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1.5 to 7 million years ago there was a chalk bed resting on the layers of shell marl and Rupelian clay on Petersberg hill. This formed a level plateau, the land surface of what was to become the Rhine River. This chalk bed disappeared completely as a result of erosion after the Ice Age around 1.5 to 2 million years ago, turning Petersberg and its sharp peak into an isolated hill.

The hill is 246 m high with a broad reach from east to west. The southern side has sharp, irregular bulges with declivities of between 10 and 30° that protect against strong north winds.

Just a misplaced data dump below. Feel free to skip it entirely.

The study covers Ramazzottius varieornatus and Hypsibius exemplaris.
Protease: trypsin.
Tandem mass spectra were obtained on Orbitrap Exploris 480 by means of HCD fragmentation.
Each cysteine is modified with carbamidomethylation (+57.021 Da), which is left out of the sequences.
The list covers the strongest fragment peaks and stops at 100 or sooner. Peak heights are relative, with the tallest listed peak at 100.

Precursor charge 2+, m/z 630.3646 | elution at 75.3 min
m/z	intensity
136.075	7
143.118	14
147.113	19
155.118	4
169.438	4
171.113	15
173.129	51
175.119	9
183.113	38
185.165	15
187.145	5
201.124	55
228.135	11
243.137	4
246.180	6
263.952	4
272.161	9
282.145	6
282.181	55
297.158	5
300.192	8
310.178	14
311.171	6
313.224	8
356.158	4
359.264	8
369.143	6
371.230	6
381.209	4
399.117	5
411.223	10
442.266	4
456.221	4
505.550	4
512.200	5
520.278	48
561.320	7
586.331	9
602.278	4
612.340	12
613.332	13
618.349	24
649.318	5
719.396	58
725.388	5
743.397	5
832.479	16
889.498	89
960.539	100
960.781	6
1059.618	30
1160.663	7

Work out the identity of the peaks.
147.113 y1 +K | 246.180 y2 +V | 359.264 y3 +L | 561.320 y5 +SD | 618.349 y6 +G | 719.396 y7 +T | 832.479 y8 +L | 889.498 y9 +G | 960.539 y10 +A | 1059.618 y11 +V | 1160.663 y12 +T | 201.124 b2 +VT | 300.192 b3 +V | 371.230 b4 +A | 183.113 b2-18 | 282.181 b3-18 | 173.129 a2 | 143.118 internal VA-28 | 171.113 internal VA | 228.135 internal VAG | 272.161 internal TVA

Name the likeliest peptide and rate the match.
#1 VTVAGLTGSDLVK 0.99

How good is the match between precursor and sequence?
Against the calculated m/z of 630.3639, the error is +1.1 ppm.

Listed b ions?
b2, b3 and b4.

The soil: Petersberg appears to be a giant water formation with major alluvial deposits of various types of clay, lime marl and large intermediate layers of shell limestone. Here, large clusters of well-preserved shells of the Pectunculus genus have been found, shells that came from the sea and not from freshwater. On the southwestern side, in the middle of the hill, there is also a certain quantity of loess and loam.